After he became entranced by hockey, he would skate outside for eight or nine hours a day, bringing a thermos full of tea and sandwiches made by his mother, and then collapse with exhaustion when he returned home. By the time he was 12 or 13, he was regularly hooked up to an EKG machine at the sports complex, where a doctor would tell the parents whether his activity level was appropriate.

"That was his passion," said his father, Mikhail. "We weren't forcing him. We couldn't get him off the ice."

His parents were both athletes -- his mother a national-team basketball star, his father briefly a professional soccer player -- but even they said they marveled at the physical stature of their youngest son. His father recalled going into a sauna with a 16-year-old Alex and watching him pour water over the hot coals from behind; "I never really paid attention, and then it just shocked me how thick and wide he was," Mikhail said. "He was all muscles."

The Capitals drafted the heralded 18-year-old with the top pick in the 2004 draft, when he was 212 pounds.

While his mother said Ovechkin eats normal portions at home, teammates still joke about his pregame appetite. Two veterans refer to him as "a farm animal" feeding from a trough. "I couldn't eat that much," Green said. "He consumes," forward Mike Knuble added.

By 2006, Ovechkin was listed at 6 feet 2, 220 pounds. Last fall, he was up to 233 pounds, making him the Capitals' biggest player and one of the 15 heaviest forwards in the NHL.

Ovechkin didn't finish first in any of the team's weightlifting or off-ice physical tests this preseason, performing best in the vertical leap. Fellow players, though, say no one is harder to knock off the puck. "Like he's rooted into the ice," teammate Brooks Laich said.

"He's a thick human being," said Carolina's Tim Gleason, whose collision with Ovechkin in November led to the latter's first career suspension. "You don't see many goal scorers finishing hits like him."

Entering Sunday's games, Ovechkin -- who is tied for the league lead in goals -- was also credited with 183 hits, tied for 30th in the NHL. None of the other top 10 goal scorers was in the top 100 in that category, which is dominated by defensive-minded players who focus on physically separating opponents from the puck.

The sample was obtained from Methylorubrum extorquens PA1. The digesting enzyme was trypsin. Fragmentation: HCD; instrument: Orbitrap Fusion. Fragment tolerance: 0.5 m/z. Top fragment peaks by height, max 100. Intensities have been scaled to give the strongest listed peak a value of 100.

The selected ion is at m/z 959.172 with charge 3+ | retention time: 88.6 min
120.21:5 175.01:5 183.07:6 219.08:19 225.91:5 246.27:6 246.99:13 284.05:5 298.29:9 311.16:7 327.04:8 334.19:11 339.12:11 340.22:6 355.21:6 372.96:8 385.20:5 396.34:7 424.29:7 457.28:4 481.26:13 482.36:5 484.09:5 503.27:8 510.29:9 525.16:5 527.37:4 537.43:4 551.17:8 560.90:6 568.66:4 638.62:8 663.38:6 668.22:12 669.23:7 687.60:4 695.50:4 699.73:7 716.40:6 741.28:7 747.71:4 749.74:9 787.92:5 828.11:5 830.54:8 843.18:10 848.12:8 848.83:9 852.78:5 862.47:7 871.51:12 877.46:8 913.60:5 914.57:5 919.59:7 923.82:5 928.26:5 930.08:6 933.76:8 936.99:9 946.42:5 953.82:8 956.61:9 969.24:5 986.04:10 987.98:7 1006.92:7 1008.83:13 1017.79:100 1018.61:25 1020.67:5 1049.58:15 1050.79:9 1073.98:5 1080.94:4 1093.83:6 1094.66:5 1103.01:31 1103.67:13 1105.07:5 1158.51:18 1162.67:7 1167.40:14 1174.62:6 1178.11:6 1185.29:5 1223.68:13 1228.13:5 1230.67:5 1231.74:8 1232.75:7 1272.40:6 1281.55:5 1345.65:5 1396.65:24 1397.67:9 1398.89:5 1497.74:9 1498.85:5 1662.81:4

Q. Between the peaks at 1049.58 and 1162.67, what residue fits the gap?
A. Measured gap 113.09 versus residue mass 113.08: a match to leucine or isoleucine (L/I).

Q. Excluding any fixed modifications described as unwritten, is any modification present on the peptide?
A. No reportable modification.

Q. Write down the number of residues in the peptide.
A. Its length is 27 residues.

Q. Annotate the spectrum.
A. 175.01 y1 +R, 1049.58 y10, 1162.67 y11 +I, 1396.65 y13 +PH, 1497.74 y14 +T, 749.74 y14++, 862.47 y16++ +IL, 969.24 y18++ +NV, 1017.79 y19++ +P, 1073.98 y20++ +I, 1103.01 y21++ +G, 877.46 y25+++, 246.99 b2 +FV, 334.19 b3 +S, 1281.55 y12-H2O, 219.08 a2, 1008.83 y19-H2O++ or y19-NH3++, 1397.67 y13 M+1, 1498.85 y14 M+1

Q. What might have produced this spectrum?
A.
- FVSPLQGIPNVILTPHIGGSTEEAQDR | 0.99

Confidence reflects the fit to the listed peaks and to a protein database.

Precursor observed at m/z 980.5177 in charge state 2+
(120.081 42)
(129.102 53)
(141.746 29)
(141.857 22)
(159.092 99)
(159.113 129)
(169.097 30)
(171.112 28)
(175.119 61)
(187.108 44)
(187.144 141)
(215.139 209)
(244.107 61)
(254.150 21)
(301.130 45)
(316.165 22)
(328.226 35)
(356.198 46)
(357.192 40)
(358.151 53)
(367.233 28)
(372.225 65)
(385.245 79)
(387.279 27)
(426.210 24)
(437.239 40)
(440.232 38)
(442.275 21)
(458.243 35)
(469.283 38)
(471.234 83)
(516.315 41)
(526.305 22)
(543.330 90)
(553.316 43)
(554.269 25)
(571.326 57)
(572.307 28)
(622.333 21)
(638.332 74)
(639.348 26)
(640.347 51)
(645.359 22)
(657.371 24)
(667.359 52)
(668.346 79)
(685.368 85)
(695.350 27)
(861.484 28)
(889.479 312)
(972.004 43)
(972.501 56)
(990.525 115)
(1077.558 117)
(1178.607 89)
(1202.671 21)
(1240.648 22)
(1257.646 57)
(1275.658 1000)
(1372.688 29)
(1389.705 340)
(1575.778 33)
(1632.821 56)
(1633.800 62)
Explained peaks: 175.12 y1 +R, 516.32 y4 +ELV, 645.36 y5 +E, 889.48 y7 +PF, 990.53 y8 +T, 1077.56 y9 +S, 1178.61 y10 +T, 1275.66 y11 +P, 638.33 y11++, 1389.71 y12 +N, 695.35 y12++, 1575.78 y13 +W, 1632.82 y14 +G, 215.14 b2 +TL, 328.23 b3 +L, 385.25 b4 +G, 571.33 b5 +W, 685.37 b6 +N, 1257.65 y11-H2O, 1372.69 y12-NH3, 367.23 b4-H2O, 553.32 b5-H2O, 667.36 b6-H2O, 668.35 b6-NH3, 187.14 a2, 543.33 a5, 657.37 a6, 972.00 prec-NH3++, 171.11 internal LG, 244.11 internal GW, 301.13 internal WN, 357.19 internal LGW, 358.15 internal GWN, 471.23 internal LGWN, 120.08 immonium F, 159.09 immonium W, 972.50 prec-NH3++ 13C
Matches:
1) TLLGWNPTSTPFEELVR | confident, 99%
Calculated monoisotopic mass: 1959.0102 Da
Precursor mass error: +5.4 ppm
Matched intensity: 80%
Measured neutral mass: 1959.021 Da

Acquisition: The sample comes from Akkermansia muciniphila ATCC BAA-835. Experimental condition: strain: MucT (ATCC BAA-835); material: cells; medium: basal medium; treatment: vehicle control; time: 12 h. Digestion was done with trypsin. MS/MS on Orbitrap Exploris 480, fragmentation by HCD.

It's been suggested that such persistent contact could raise his risk of injury and even shorten his career, which Leonsis acknowledged "would be conventional wisdom." But Ovechkin seems not to care, saying he doesn't want to talk about the end of his career.

"I've been watching him play for five years now and just waiting, like, my God, when is this guy gonna run out of gas?" said former teammate Brian Pothier.

A need for speed

By last spring, Ovechkin was already the owner of a small fleet of luxury cars, but he was in the market for a Mercedes SL65 AMG Black Series. Boasting 661 horsepower, a top speed of 199 mph and a price tag north of $300,000, the Black Series is more suited to a race track than the stop lights and parking garages of Ballston, where Ovechkin makes his 1.2-mile commute to work.

Still, when he heard that EuroMotorcars of Germantown had one of the 350 cars in stock, Ovechkin went for a test drive. Then he asked a staffer to drive it, so he could watch and listen to the vehicle. And he left with the car that night.

"It was obvious that he likes speed," said Jon Charles, the salesman who helped Ovechkin. "That was clear."

That's also clear to the fans who attend practices, and then watch Ovechkin blast off down the parking ramp, which Leonsis's office overlooks. The owner had a talk with Ovechkin about this, too.

"I said, 'Your safety is really important to everyone,' " Leonsis recalled telling his star. "And I know it's fun when you have a fast car. I mean, I get it. I've been guilty of it too. I've bought fast cars. But it's your safety. And it's your mom and dad and your brother. And it's your life. Slow down just a little bit. Still have the car. Just slow it down just a little bit."

Ovechkin -- who famously declared that speed limits in the District were suspended the day he was handed a key to the city -- now tells reporters that he drives carefully and follows speed limits. He described his love for fast cars matter-of-factly, as if it's self-evident.

"You have good computer and fast Internet, or slow Internet?" he asked a reporter last week. "It's the same, probably."

But the flash is undoubtedly part of his appeal, especially in a league whose players have had a reputation for buttoned-up propriety. After he signed with IMG this fall, the agency began working on his brand profile; the "frame of reference" they settled on was labeled "young mavericks," with Ovechkin compared to such figures as musician Kanye West, tennis player Rafael Nadal and Michael Jordan. The document refers to him as "Superman on skates."